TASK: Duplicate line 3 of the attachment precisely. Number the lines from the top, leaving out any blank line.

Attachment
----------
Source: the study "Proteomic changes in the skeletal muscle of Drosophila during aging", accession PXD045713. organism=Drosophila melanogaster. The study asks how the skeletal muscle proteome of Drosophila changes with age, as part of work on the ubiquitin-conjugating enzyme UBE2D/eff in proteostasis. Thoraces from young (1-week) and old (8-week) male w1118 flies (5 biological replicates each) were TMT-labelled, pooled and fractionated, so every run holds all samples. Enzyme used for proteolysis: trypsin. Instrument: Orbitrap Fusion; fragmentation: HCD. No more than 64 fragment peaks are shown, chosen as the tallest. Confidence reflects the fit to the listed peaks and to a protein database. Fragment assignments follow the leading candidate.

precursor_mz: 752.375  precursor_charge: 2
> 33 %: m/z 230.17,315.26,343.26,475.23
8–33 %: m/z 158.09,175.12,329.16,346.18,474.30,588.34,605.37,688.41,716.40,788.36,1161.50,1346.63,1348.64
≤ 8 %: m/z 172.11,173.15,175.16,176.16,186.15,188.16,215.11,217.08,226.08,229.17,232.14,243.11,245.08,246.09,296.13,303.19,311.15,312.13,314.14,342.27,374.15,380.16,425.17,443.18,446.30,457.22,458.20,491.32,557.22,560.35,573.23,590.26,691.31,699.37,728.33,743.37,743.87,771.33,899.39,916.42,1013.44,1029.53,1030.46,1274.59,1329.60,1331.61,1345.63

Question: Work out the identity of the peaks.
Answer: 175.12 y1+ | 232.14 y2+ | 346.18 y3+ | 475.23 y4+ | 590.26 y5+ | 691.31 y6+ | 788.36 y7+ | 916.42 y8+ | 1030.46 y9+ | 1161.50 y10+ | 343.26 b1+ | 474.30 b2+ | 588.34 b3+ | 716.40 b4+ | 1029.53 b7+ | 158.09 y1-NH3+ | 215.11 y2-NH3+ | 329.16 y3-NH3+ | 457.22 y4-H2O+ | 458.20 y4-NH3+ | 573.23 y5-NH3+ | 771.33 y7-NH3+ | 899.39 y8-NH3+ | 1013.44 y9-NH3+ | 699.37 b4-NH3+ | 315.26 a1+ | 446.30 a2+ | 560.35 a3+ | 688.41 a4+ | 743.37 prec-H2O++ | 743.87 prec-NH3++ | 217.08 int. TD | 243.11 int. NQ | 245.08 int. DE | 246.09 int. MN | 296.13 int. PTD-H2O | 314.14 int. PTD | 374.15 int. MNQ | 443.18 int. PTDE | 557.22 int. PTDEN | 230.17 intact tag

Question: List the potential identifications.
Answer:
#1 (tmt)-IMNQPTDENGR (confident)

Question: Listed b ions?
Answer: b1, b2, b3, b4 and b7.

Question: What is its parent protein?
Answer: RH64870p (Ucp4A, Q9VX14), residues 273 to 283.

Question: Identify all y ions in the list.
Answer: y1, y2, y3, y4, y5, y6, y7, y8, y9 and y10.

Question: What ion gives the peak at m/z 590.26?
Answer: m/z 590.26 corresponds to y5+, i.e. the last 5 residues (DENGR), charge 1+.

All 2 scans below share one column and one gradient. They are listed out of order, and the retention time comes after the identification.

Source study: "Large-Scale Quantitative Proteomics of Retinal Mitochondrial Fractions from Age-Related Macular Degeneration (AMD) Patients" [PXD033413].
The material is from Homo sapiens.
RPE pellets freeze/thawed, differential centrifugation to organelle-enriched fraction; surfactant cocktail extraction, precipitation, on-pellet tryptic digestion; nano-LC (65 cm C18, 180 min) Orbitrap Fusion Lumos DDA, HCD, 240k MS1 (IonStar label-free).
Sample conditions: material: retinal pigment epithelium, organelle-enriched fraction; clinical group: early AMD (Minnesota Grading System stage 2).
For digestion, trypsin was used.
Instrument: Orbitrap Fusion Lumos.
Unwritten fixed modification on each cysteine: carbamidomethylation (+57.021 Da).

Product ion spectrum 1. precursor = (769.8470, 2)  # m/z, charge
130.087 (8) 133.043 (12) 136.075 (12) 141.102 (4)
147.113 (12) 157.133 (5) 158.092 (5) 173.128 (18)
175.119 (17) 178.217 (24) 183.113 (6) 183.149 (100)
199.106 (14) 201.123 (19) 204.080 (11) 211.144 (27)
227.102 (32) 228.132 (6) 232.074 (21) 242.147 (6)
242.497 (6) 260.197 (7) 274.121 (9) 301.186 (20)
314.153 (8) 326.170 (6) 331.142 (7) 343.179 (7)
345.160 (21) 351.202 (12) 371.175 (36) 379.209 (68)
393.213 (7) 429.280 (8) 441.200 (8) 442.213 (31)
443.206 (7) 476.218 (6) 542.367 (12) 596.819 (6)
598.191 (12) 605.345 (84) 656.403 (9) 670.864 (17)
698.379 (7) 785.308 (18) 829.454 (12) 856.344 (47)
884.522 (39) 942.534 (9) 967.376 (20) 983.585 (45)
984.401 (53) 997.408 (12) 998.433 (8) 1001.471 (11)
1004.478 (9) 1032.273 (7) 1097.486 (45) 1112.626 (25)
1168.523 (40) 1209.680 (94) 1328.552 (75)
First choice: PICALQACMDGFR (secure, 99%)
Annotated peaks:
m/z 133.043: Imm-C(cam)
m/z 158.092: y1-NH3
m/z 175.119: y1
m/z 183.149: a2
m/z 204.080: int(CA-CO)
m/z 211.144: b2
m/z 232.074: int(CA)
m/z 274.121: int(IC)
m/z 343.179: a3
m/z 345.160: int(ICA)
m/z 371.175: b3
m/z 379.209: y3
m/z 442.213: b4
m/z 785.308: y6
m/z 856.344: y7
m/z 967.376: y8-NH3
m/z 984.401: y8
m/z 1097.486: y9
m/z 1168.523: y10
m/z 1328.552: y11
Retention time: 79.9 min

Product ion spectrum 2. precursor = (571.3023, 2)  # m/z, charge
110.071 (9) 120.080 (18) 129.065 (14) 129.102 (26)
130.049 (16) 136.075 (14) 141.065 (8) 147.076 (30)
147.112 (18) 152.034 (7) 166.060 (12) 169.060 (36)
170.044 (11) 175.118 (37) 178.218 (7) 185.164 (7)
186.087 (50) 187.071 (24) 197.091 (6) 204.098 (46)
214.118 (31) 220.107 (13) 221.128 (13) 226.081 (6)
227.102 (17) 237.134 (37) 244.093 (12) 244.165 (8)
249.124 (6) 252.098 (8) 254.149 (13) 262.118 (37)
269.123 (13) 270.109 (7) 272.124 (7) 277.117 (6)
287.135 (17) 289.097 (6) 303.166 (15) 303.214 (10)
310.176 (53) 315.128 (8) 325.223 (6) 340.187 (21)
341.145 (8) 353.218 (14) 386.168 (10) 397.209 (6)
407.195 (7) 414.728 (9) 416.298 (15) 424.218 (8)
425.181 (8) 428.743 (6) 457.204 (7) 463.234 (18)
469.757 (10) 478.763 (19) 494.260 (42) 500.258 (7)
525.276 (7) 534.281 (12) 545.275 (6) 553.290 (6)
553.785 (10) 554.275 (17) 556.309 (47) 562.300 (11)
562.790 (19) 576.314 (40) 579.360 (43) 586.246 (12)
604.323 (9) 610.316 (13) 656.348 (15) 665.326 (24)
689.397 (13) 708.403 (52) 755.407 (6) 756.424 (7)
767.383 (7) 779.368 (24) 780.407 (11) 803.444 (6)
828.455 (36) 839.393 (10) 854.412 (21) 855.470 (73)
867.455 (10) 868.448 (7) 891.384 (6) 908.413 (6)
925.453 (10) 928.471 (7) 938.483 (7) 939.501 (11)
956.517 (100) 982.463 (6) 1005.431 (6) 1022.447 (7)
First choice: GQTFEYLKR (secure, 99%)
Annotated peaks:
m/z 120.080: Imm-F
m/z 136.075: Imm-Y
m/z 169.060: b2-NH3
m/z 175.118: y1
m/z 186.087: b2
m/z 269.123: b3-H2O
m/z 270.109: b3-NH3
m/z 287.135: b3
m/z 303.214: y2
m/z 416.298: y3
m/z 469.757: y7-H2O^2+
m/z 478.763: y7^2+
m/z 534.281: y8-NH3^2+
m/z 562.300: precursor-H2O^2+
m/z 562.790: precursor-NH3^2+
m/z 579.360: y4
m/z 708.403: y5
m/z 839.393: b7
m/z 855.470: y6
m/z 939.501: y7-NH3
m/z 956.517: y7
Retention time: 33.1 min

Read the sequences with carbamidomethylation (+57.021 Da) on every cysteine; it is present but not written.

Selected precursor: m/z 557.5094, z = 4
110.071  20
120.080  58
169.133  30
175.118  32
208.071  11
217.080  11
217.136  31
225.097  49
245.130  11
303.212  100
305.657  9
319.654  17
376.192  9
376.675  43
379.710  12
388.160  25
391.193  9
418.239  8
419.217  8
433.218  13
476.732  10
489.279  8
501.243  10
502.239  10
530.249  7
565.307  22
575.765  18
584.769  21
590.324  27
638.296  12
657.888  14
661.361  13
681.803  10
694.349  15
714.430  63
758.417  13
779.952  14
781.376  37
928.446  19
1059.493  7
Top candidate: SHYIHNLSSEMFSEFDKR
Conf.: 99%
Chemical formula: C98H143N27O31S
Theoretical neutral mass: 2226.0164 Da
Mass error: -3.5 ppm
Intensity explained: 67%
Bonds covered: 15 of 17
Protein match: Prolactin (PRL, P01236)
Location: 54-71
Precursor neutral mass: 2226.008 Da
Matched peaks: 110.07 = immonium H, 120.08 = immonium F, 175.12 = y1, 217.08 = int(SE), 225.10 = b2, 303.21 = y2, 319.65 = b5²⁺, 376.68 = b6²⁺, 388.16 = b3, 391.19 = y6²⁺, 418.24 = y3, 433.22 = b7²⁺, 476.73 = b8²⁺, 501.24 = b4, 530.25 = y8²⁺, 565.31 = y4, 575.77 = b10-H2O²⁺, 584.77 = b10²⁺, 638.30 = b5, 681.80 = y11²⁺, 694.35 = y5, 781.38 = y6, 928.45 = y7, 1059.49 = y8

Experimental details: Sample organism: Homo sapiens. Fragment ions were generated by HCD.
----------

> 33 %: m/z 230.17,315.26,343.26,475.23